Half of large employers have had to increase their pay rates to comply with the uplift in the national living wage (NLW), introduced on 1 April this year.
According to the latest research from income data specialists IDR, 51% of these organisations reported that they had raised their lowest rate of pay to meet the new statutory minimum NLW of £8.91 for those aged 23 and over.
The study surveyed 56 public and private organisations, including Bristol City Council, the Co-op, Costa Coffee, John Lewis, Kent County Council, Tesco and Wilko, covering more than 800,000 employees.
According to IDR, the finding gives an indication of how many large employers pay at least some staff in line with, rather than above, the legal floor.
The organisation added that conversely the median lowest pay rate across the survey as a whole is £9.28, some 37p above the NLW rate of £8.91, which it attributed to many businesses, such as large retailers, paying their lowest grades above the official minimum.
IDR found that minimum rates for adult workers across the survey averaged £9.44 an hour – 53p above the legal requirement. However, the median rate was found to be lower at £9.28 – 37p above the minimum. The survey also found that the lowest amounts ranged from £8.91, in line with the new floor, to £10.03. Overall 40% of the sample set the NLW as their minimum adult rate but a larger proportion set a minimum at £9.50 an hour or more.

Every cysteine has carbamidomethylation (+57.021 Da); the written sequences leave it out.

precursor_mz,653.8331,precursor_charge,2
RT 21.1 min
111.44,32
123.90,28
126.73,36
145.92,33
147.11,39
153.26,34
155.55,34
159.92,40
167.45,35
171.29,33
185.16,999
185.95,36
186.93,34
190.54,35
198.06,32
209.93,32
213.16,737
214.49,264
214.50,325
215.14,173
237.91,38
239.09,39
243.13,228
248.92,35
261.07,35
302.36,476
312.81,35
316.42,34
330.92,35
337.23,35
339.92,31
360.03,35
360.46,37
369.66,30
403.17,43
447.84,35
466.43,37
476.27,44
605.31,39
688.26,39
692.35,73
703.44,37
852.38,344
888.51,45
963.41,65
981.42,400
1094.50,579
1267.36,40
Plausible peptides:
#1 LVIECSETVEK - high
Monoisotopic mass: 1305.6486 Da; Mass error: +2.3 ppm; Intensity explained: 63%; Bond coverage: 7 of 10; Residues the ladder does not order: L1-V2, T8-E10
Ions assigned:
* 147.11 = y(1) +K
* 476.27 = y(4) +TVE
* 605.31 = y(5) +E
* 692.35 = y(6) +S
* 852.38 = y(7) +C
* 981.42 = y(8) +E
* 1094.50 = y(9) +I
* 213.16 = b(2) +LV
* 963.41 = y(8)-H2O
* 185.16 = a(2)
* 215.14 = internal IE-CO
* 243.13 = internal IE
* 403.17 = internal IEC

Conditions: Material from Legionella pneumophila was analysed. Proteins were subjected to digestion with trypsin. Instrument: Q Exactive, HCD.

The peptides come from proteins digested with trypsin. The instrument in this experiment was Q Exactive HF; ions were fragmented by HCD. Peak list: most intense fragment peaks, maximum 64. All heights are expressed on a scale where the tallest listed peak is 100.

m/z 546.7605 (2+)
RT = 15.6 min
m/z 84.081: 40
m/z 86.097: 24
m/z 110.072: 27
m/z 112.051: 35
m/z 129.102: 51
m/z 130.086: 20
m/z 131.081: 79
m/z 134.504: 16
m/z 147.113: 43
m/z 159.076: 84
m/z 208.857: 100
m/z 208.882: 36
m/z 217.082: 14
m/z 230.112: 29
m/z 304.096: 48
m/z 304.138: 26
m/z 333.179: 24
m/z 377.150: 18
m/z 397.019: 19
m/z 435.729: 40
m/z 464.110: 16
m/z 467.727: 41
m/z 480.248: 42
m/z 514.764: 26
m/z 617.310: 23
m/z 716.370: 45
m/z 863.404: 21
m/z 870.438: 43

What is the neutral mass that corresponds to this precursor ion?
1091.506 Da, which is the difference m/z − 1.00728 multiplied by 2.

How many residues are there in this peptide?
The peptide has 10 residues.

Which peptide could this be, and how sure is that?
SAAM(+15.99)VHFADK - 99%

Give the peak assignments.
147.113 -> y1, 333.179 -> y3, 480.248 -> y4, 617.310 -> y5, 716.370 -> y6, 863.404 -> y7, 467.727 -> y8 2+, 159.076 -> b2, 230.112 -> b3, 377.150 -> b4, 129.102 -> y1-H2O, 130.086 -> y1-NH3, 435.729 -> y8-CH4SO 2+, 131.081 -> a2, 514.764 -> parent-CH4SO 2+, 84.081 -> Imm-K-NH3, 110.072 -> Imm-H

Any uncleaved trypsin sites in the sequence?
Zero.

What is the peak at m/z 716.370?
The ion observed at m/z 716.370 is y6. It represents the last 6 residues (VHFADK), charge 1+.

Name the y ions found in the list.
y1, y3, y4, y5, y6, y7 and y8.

The survey also unearthed disparities between sectors, with public and manufacturing typically paying higher minimum rates than employers in the not-for-profit and private services sectors.
Respondents were also asked whether they had chosen to delay the statutory minimum uplift for furloughed workers, with just one employer from the leisure sector confirming it had done so. The majority (60%) reported no longer having minimum-wage workers on furlough, while more than a third (34%) said they had applied the uplift to pay rates irrespective of whether workers were on furlough leave or not.
The research also revealed that more than three-quarters (78%) of those surveyed believe the NLW is set at an appropriate level with only 20% regarding it as too low and just 2% believing it should be lower.
Louisa Withers, director at IDR, said: “Some employers also voiced concerns about the knock-on impact of a rising minimum wage on differentials with rates for staff higher up pay structures.”